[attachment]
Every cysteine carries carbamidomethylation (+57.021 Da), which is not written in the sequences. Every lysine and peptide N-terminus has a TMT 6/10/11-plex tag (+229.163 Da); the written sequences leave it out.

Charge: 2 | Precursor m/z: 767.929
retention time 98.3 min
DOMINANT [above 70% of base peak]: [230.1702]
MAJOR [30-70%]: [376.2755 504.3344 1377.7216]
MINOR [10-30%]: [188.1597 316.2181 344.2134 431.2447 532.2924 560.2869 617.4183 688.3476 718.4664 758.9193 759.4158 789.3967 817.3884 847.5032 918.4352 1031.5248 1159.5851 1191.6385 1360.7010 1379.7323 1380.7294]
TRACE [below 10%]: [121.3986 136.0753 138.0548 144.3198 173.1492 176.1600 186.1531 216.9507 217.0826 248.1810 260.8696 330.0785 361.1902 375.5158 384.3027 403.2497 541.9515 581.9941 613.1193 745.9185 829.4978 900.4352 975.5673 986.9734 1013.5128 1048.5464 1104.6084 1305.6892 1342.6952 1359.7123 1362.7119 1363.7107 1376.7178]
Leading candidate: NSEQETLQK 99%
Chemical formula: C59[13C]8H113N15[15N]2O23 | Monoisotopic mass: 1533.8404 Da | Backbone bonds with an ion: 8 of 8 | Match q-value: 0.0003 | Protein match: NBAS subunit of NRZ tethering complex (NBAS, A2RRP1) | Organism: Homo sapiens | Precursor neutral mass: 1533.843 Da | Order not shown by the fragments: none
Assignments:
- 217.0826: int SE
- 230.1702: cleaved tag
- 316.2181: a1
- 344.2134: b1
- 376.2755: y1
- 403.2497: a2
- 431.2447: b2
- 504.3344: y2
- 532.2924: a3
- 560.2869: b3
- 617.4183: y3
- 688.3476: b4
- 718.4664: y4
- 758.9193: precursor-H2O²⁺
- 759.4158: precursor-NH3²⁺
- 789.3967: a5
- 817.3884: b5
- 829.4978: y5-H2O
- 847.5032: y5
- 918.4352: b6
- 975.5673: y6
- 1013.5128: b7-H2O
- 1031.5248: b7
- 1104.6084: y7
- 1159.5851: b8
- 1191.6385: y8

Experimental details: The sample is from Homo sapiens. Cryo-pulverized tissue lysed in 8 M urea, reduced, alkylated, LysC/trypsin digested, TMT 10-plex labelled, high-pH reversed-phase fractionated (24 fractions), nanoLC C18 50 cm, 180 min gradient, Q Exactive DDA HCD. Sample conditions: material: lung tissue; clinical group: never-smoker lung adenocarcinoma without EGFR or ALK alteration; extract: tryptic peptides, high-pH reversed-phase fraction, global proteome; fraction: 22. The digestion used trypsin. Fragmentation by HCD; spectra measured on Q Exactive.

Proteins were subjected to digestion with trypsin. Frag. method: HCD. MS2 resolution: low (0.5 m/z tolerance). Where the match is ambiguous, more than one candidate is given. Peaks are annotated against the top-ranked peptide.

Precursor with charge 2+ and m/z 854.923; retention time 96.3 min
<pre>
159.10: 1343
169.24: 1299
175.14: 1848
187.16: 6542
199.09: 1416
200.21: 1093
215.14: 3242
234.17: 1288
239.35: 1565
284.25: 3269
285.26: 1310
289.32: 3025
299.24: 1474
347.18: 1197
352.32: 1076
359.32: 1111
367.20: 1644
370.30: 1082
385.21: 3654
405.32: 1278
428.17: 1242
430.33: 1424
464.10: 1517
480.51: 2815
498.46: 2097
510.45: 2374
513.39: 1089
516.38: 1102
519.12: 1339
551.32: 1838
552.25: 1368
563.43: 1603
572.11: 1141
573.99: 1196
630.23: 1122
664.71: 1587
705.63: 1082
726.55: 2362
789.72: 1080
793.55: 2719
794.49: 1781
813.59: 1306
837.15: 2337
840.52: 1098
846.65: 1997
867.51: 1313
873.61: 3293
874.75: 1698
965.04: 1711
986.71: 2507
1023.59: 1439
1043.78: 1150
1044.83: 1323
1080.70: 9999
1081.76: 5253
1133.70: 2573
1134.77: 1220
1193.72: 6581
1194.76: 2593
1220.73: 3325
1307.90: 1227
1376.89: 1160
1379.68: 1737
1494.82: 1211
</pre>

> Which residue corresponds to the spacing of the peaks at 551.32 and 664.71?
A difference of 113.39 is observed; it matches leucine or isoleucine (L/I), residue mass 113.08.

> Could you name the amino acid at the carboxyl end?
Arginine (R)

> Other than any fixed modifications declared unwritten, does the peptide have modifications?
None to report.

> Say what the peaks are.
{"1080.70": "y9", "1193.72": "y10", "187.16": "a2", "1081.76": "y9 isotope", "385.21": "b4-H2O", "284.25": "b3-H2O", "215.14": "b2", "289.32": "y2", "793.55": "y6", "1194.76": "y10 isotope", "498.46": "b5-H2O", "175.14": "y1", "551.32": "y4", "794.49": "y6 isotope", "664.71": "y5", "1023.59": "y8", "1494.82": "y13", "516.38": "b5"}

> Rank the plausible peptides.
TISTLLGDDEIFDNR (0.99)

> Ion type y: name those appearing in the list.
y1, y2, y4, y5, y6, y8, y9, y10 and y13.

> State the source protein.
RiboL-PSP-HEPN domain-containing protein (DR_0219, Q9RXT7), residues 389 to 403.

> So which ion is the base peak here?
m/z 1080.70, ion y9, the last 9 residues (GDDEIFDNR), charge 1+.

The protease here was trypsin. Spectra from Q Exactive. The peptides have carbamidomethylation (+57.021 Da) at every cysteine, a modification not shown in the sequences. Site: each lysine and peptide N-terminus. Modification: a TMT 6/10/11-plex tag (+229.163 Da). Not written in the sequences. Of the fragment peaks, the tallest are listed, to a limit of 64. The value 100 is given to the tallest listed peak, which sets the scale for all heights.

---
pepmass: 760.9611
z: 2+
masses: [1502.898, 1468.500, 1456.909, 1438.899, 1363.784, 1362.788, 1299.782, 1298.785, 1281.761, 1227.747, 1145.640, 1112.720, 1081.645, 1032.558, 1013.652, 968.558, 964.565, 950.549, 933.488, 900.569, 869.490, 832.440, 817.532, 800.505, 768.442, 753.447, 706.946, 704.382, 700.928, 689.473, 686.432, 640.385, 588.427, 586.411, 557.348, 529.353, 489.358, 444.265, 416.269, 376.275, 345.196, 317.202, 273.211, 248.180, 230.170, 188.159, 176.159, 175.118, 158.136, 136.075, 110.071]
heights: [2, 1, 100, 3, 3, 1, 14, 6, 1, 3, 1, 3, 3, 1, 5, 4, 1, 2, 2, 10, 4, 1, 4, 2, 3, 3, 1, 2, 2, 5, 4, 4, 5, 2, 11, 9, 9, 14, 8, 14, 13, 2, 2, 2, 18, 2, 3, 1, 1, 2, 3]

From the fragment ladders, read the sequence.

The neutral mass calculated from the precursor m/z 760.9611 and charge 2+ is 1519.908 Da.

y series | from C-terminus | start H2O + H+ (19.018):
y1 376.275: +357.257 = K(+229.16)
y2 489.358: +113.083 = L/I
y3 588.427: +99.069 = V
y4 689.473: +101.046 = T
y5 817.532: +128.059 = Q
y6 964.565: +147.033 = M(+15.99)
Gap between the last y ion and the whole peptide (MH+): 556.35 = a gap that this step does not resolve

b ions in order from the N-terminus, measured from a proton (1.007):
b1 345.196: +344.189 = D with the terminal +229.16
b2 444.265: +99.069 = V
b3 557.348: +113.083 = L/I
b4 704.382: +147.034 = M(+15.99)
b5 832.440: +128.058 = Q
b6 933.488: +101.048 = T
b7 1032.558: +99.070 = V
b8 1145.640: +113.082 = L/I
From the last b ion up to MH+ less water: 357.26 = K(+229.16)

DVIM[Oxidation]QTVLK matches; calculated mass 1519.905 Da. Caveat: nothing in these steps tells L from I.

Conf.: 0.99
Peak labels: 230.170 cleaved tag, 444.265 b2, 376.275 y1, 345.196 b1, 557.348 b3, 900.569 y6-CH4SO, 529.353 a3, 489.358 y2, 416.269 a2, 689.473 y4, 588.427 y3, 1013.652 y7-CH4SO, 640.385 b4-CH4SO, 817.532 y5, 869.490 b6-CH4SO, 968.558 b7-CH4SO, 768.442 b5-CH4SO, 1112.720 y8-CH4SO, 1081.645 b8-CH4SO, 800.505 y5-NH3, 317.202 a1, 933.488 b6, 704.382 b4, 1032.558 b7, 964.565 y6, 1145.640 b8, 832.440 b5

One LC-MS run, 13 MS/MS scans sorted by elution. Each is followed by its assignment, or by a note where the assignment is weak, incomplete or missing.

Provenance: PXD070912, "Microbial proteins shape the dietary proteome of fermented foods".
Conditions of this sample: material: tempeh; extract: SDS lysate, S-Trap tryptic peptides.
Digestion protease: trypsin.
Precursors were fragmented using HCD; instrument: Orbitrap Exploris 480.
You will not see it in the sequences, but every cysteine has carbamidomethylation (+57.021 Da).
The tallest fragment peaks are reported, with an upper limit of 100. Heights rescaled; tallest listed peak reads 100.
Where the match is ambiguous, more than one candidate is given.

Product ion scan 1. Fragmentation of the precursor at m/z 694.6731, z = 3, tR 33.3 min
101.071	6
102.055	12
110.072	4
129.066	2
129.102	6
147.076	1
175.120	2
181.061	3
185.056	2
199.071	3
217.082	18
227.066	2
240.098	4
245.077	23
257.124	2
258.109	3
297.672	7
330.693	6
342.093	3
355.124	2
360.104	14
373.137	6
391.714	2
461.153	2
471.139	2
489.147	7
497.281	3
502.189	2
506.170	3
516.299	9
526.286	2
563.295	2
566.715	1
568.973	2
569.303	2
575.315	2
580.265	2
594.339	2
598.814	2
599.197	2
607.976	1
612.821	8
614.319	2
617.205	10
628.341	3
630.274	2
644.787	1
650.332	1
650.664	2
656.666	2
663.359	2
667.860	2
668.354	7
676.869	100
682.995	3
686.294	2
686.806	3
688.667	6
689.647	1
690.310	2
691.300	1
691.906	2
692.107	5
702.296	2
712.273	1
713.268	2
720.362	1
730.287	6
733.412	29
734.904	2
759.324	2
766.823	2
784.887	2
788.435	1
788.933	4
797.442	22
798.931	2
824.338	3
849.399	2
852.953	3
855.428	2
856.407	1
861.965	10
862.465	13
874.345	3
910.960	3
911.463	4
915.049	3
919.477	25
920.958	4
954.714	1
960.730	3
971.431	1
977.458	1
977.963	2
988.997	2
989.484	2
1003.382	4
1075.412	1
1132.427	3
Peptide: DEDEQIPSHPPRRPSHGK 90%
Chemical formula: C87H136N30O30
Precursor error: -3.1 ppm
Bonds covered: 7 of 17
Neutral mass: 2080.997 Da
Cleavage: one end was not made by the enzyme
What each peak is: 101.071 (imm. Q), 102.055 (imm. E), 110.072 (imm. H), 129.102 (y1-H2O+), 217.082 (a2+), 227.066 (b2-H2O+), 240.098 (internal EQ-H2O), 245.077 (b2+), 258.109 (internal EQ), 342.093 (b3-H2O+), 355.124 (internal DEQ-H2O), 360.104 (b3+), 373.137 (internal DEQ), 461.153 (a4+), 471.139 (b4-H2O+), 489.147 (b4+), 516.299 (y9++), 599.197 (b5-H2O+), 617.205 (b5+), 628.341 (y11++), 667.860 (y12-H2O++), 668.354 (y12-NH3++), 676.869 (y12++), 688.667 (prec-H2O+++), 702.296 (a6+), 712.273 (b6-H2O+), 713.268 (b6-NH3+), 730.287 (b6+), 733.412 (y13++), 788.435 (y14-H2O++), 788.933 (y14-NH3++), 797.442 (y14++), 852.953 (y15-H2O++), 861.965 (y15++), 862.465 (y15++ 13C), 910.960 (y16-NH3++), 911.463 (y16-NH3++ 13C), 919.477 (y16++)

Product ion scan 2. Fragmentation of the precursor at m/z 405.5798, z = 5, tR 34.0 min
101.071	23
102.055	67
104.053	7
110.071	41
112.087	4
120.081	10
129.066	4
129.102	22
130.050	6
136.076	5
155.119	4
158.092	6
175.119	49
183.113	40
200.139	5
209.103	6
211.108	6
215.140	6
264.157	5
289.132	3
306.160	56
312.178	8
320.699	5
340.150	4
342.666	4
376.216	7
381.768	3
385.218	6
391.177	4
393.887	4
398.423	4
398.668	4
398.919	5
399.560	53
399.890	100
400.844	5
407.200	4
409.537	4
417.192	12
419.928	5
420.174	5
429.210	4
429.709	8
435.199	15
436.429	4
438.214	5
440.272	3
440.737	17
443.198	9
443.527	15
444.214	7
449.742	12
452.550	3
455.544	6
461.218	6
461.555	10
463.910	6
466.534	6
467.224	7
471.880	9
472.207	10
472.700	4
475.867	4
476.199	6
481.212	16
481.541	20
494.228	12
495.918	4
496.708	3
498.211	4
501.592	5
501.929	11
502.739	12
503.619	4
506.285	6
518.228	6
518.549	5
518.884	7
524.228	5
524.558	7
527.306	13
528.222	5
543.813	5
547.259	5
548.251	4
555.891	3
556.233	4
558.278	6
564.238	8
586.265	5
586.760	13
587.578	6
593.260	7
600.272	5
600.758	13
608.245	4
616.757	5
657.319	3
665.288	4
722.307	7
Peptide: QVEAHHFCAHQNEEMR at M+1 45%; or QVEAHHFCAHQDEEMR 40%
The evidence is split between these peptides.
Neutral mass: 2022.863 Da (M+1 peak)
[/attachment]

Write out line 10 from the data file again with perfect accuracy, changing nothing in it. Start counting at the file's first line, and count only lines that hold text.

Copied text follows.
Assignments: